Large organizations for the most part have updated their Windows machines and revisited their SMB policies, but smaller and midsized companies in healthcare, education, and other industries most likely remain at risk. Check Point's incident response team sees four to five cases of ransomware attacks per week, mostly in the networks of small- to midsized organizations.

"It's really simple: almost every one of the cases we worked, the customer had RDP [Remote Desktop Protocol] exposed to the Internet," he says, leaving the network vulnerable to WannaCry's SMB exploit.

Juniper Networks reports seeing 2.3 million devices in the US, UAE, Russia, Taiwan, and Japan, still leaving their SMBv1 protocol port exposed to the public Internet.

Mayday

It all began on May 12, 2017. WannaCry suddenly spread like wildfire via a Windows SMB flaw Microsoft had patched in March of that year after an NSA hacking exploit called EternalBlue that abused the flaw was leaked online. The worm was used to automatically and rapidly propagate the ransomware part of the attack, locking victims out of their files in exchange for Bitcoin payments of $300 to $600. In the end, WannaCry infected some 230,000 machines in 150 countries, and by some accounts netted North Korea a relatively measly $140,000 in ransom profit overall.

UK hospitals were the first high-profile victims, followed by all types of companies including car manufacturers like Nissan and Honda, Telefonica in Spain, and aerospace giant Boeing Commercial Airplanes.

The EternalBlue attack exploited a critical remote code execution flaw (MS17-010) in Windows that let an attacker hack Microsoft Server Message Block (SMBv1) server systems, which Microsoft patched on March 17, 2017. 

WannaCry basically exposed poor patching practices, as well as weak management of SMB ports. It was also a wakeup call for how narrow the window has become between vulnerability disclosure and exploitation by attackers in the wild.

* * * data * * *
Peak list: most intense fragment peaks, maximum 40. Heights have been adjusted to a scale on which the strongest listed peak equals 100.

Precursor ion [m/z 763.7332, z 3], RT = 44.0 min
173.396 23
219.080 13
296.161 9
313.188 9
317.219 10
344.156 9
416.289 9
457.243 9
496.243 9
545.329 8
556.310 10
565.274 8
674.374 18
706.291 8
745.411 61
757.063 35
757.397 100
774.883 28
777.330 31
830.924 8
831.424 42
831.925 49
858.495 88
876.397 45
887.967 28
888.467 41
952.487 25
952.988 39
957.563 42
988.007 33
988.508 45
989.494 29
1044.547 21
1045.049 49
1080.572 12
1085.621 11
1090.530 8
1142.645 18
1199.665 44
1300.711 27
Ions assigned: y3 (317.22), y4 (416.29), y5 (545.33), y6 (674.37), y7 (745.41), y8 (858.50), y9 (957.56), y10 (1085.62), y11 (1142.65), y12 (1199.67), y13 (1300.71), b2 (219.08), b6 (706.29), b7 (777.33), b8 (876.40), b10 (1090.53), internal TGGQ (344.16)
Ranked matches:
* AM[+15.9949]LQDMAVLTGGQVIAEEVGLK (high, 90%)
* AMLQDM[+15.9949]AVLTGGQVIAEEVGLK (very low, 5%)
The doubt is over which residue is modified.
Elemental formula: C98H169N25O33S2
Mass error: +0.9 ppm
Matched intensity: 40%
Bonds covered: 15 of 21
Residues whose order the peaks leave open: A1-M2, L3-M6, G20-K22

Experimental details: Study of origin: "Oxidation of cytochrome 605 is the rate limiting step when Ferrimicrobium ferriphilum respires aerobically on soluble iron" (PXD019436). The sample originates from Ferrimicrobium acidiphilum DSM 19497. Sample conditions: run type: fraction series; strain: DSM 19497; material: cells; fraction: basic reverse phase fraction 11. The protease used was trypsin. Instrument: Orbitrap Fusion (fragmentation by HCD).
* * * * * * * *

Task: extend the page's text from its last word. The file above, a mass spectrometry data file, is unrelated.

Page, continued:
WannaCry 2.0
The next big worm attack is not likely to resemble a mass ransomware attack like WannaCry. While WannaCry was a relative financial failure for North Korea, it did wreak havoc and chaos. "I think it was a colossal fail," says Cisco's Williams. "I'm not sure if test code got out or somebody's science project for a future attack. It was poorly built and it didn't work very well," he says, pointing to WannaCry's gap in tracking ransom payments as well as cracks in the exploit.

Ransomware in the wake of WannaCry has become more targeted, while cryptojacking attacks have surged practically overnight. "It's more low-risk" and profitable for attackers, Williams says. "And we're absolutely going to continue to see that" trend, he says.

WannaCry 2.0 could be a stealthy cryptojacking campaign that only mines during off-hours when businesses are closed, for example.

Larry Cashdollar, senior engineer for Akamai's security response team, says he expects a worm attack to spread cryptojacking malware. "That's probably going to be the next phase of attacks. And there are other not-yet-disclosed vulnerabilities our nation or other nation-states know about" that could be exploited for them, he says.

But nation-states could opt for a NotPetya-like worm attack that destroys data altogether in a targeted attack meant to wreak chaos and confusion, experts say. "NotPetya was the type of worm we lose sleep over," Williams says. "It was written by a well-funded, organized attacker that absolutely understands everything about compromising machines."